December 11, 2006

California College of the Arts: Social Practice

California College of the Arts (CCA)


Social practice incorporates art strategies as diverse as urban interventions, utopian proposals, guerrilla architecture, “new genre” public art, social sculpture, project-based community practice, interactive media, service dispersals, and street performance. The social practice concentration focuses on questions of aesthetics, ethics, collaboration, persona, media strategies, and activism that are central to artworks and other projects that cross into real-life social situations and institutions. These varied forms of public engagement are linked critically through theories of relational art, social formation, pluralism, and democracy. Artists working in these modalities either choose to cocreate their work with a specific audience or propose critical interventions within existing social systems that inspire debate or catalyze social exchange.

Because many of the opportunities for creating fully-realized social artworks involve public commissions, long-term residencies, or the creation of alternative institutions or collectives, the social practice concentration prepares students to conceive projects, articulate narratives that support them, and cultivate a network of fellow practitioners and supporting institutions. Its field-based pedagogical model immerses students in critical discourses and provides them with specific contexts and opportunities for creation.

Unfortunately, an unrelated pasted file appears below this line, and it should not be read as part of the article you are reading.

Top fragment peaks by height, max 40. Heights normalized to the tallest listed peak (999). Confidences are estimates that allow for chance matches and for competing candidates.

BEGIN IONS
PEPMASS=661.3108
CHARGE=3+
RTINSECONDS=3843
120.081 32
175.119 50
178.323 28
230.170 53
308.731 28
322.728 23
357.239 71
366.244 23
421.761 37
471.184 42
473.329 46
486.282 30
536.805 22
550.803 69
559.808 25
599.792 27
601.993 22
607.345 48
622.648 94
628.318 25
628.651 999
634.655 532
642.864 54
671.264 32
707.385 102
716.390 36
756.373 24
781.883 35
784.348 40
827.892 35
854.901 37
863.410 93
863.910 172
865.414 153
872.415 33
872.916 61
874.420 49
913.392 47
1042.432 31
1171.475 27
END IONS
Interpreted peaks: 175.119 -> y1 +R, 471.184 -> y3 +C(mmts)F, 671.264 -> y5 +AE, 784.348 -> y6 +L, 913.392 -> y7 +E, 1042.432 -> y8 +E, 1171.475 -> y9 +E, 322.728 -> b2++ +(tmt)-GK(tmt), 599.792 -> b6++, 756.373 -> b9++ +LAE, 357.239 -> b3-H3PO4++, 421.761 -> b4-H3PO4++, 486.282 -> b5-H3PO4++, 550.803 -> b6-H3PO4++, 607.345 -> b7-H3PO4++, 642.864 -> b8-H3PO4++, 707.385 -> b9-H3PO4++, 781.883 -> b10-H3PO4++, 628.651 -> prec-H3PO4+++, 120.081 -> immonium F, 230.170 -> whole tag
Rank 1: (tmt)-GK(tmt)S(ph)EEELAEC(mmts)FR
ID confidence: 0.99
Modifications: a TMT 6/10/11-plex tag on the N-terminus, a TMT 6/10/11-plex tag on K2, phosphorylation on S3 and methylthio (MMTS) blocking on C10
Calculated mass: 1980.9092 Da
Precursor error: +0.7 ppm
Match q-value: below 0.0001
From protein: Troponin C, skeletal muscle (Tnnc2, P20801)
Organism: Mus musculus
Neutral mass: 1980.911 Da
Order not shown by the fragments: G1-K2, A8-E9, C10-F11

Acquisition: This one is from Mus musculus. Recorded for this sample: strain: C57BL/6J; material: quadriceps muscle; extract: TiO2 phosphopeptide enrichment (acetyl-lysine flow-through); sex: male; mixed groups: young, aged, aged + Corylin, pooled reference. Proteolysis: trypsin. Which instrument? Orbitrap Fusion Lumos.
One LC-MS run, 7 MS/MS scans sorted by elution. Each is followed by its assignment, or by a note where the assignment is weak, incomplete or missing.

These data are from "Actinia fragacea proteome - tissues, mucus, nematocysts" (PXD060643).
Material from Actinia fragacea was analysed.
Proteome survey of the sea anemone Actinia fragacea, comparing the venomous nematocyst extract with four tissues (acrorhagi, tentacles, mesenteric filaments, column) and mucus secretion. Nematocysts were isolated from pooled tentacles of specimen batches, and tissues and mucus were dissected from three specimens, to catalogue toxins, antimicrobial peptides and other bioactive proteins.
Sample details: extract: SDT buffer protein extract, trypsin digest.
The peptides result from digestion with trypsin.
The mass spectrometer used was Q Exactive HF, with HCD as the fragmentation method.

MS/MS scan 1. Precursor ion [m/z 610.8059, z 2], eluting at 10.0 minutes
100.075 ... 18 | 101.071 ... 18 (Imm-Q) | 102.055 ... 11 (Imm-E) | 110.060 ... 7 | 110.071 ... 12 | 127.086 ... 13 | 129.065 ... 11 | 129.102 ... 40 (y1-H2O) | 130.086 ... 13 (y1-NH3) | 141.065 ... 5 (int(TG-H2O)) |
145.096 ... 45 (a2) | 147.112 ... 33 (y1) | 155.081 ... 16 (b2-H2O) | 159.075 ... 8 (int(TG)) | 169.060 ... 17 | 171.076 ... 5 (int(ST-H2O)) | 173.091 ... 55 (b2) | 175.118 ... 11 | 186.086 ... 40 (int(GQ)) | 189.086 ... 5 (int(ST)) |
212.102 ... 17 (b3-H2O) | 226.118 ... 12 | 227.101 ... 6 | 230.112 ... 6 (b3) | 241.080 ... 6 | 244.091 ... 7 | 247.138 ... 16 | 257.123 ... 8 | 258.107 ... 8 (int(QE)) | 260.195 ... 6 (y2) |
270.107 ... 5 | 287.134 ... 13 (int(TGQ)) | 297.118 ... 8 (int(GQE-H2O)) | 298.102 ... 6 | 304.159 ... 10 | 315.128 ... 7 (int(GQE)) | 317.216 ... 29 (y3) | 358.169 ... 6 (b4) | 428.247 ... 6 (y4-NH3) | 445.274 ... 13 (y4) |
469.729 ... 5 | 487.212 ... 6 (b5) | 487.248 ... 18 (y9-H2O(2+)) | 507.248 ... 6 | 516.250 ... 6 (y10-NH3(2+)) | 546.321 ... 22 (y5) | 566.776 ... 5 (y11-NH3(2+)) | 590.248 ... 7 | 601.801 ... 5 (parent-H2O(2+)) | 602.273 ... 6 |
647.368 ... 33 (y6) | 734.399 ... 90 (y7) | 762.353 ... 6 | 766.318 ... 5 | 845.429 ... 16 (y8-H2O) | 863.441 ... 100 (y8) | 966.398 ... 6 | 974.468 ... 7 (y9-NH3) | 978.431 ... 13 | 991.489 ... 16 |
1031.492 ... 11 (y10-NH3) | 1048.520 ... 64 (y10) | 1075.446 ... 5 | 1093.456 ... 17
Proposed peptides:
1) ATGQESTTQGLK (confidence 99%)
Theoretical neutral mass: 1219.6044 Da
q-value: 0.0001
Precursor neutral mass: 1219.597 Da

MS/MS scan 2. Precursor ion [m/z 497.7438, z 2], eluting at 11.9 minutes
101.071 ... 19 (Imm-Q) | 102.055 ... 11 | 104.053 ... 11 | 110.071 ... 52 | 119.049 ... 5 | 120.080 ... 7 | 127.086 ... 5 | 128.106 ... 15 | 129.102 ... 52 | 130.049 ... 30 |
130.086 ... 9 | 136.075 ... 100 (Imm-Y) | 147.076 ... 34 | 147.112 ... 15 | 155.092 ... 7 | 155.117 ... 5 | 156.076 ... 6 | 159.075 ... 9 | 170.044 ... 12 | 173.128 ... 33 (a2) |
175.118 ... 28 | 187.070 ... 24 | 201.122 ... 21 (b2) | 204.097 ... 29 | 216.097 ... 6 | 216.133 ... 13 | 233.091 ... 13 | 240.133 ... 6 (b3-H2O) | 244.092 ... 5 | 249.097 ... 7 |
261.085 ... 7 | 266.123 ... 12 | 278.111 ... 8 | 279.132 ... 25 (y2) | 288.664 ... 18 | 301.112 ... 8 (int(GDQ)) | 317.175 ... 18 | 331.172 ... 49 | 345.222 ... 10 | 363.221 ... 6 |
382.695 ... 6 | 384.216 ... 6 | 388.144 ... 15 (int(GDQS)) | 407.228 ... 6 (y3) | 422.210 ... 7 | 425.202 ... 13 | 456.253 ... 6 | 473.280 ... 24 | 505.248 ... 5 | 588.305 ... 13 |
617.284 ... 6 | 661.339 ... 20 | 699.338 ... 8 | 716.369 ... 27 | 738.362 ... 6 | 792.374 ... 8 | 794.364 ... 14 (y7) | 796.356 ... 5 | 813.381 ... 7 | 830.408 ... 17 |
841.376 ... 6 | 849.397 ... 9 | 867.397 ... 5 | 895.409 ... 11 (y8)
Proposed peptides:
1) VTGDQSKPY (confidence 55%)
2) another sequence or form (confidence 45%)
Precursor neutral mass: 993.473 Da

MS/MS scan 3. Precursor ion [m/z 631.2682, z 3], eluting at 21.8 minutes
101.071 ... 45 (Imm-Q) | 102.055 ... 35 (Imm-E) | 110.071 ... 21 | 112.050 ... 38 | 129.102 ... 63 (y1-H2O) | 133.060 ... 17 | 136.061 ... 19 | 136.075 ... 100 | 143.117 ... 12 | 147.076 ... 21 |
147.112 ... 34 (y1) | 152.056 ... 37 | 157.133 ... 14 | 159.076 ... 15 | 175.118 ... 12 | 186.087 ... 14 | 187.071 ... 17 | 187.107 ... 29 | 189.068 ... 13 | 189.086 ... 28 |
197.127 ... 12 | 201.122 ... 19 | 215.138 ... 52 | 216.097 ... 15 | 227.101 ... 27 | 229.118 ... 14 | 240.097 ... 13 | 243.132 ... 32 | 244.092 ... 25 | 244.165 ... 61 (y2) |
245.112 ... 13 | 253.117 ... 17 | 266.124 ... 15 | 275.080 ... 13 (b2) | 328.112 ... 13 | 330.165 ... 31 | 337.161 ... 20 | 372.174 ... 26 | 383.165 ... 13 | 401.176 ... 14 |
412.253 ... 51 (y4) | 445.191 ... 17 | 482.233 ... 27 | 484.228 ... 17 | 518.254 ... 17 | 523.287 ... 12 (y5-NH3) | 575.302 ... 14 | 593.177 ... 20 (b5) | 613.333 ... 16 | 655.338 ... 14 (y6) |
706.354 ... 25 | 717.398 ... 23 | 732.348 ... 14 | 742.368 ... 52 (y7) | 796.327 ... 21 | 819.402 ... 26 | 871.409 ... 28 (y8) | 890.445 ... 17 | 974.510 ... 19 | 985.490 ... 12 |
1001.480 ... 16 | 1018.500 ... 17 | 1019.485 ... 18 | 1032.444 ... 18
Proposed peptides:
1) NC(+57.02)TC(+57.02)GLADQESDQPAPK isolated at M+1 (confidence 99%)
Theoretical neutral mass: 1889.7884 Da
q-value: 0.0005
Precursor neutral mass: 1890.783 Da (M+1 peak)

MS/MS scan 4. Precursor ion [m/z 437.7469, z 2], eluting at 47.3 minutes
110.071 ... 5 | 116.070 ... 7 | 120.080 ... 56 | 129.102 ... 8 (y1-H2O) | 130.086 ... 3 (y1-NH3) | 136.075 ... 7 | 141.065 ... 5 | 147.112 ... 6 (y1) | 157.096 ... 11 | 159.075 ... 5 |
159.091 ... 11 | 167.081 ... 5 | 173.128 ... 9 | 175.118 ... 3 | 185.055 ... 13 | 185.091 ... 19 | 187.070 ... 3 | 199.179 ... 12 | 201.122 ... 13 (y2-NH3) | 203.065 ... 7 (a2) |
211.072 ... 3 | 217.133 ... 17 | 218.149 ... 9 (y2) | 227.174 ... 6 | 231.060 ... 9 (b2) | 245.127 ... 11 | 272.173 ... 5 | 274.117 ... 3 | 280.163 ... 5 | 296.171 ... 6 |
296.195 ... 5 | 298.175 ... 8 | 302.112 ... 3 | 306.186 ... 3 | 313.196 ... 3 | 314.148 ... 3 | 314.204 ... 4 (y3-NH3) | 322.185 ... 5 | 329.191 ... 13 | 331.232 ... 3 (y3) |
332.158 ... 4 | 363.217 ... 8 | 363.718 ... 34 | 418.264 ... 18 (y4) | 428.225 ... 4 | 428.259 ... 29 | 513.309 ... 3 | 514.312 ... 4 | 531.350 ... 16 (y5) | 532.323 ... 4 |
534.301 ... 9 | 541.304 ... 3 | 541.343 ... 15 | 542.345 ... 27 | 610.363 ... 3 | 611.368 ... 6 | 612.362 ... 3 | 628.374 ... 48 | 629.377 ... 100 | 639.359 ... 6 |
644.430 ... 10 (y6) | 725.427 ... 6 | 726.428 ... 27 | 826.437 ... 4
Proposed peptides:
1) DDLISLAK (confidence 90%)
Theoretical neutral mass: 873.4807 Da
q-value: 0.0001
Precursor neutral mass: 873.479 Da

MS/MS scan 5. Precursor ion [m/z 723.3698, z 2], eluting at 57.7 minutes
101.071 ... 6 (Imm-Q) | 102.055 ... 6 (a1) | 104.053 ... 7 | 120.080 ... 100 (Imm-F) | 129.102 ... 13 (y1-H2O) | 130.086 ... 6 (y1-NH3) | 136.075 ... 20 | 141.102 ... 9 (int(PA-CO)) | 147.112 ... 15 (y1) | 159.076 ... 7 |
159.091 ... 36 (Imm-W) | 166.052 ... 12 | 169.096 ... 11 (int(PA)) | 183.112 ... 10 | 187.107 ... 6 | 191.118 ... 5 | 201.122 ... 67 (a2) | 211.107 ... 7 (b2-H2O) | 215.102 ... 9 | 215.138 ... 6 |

Central to the social practice concentration is the workshop, a studio/practicum class coordinated by resident faculty in concert with a succession of national and international visiting artists and theorists. The workshop is based around semester-long frameworks that are thematic and located in diverse social and physical contexts, including urban environments, formal and informal organizations, and popular media. The workshop is attended by all social practice students and is structured around group discussions, site visits, theoretical readings, and individual meetings with faculty—all leading to the creation and critique of finished projects.

Social practice students work in a shared space rather than in private studios. This environment forms the basis of a dialog-centered creative process, with the shared space serving as a meeting room, a place for research, and a site for production. The shared space is also home base for visiting artists and resident faculty, who interact with the students in the formal context of the workshop as well as through daily, ongoing contact.

Because the social practice concentration is a part of the interdisciplinary Fine Arts Program, its students will take graduate level critique and theory seminars with studio-based graduate fine arts students, as well as elective seminars with students from the writing, curatorial practice, visual criticism, architecture, and design programs. This interdisciplinary basis will enable their work, whether it is fully realized or seen in the form of proposals or in-process reports, to be considered critically across a variety of discourses.

Resident Faculty 2006–7

Amy Franceschini ( )

Ben Kinmont ( )

John Jota Leanos ( )

Ted Purves ( )

For more information about CCA’s concentration in social practice within the MFA Program in Fine Arts, visit .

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